What Fast & Furious 6 Can Teach You About America's Economy

Welcome to Must Read, where we single out the best stories from around the automotive universe and beyond. Today we've got reports from StreetLegalTV, Slate, Axis of Oversteer and Hemmings.

The Fast, the Furious, and the Long-Term Erosion of American Social and Economic InstitutionsSlate

Matthew Yglesias takes a turn at Fast & Furious 6 through the lens of political economy.

Like any reasonable person, I watch the Fast and the Furious film franchise primarily for its insights into moral philosophy and political economy. At a fundamental level, the franchise is about what Harvard philosopher Christine Korsgaard identifies in The Sources of Normativity as the "intractable conflicts" that arise from our conflicting practical identities. As moral actors we are, first and foremost, human and subject to impersonal moral obligations. But in this neo-Kantian, human-centered framework we face the unavoidable reality that as humans we are each beautiful unique snowflakes with our own particular lives and particular obligations to particular people. To simply ignore our concrete obligations to one another in the face of abstract obligations to humanity would, itself, be inhuman.

Testgate: Keeping The Customer HappyAxis Of Oversteer

What Fast & Furious 6 Can Teach You About America's Economy

AC tries to suss out the motivations in the weird relationship between the tire manufacturer and the sanctioning body/customers.

As for Pirelli, they are facing a PR disaster if forced to leave the sport with the impression they could not make a "good tire", it's no surprise they jumped at the chance to help themselves and a key team, instrumental in renewal of their F1 contract not to mention a big production car tire customer.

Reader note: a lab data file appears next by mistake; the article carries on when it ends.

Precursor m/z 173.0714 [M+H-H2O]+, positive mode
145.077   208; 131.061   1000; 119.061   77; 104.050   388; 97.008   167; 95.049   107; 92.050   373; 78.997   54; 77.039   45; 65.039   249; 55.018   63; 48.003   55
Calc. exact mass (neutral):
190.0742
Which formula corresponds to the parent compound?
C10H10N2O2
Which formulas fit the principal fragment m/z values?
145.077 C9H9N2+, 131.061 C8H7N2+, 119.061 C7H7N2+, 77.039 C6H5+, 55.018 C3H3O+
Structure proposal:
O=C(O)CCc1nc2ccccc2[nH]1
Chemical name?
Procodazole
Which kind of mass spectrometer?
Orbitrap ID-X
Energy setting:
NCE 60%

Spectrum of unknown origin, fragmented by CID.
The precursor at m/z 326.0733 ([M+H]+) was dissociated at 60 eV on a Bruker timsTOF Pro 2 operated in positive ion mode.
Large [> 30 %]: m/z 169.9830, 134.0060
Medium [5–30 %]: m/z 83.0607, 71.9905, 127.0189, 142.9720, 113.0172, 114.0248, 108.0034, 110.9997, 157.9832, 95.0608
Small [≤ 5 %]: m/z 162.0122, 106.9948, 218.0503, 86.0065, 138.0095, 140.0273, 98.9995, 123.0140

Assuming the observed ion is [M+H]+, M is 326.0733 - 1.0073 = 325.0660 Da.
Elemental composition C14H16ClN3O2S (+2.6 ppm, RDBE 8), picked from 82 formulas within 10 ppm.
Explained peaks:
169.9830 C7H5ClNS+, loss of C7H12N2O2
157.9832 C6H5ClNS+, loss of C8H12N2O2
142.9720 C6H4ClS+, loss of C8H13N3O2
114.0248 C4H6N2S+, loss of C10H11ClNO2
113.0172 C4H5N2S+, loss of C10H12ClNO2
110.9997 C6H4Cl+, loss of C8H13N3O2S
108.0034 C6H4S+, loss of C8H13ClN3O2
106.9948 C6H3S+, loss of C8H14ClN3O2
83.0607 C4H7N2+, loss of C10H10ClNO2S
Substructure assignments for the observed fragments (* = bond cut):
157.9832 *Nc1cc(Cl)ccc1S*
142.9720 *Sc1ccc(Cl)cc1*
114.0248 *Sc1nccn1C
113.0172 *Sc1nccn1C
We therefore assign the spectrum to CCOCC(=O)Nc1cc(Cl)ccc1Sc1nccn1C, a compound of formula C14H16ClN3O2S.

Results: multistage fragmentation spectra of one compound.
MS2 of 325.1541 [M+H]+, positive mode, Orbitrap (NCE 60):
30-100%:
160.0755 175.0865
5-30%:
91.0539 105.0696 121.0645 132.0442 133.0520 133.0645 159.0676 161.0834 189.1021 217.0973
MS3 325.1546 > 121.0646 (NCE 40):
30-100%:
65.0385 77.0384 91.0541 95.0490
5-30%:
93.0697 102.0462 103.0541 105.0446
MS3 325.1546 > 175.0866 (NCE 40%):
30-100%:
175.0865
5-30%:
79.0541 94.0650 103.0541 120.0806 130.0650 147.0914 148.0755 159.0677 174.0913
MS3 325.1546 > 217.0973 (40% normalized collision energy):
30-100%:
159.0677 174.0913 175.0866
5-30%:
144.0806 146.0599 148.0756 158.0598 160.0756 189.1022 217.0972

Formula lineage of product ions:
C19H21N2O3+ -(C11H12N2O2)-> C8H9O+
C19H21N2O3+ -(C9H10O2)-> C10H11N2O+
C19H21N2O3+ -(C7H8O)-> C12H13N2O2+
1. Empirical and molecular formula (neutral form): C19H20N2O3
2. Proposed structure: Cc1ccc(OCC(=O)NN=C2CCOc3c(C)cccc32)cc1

Racing Heroes – Mark DonohueHemmings

What Fast & Furious 6 Can Teach You About America's Economy

Another entry into Kurt Ernst's racing heroes series, this time featuring McLaren driver Mark Donohue.

In the late 1950s and 1960s, it was still possible for “gentlemen drivers” to make the jump to professional racing once their talent was established. Such was the case with Mark Neary Donohue, born in Summit, New Jersey, in 1937, who began racing his 1957 Corvette while still a senior at Brown University. Donohue’s very first event was a hill climb in nearby New Hampshire, and the 22-year-old driver demonstrated his natural ability to drive a race car by bringing home a win in his first outing. Two years later, with an engineering degree to his credit, Donohue took home the 1961 Sports Car Club of America (SCCA) national championship behind the wheel of an Elva Courier, and his talent soon caught the eye of racer (and former Briggs Cunningham driver) Walt Hansgen.

Ultra-Fox, Jason Hall’s Unbelievable GT500 Swapped Fox-bodyStreetLegal TV

What Fast & Furious 6 Can Teach You About America's Economy

It's so sleeper you'd expect Woody Allen to be driving it.

We have seen plenty of 5.4 and supercharged modular engine swaps into Mustangs in the past. That isn’t what makes this car special. It’s the execution of this swap that makes this car stand out. Hall didn’t just swap out the engine and control system. He swapped nearly everything from the wrecked GT500 with the exception of the body and suspension.

Photo Credit: StreetLegal TV, AP, Getty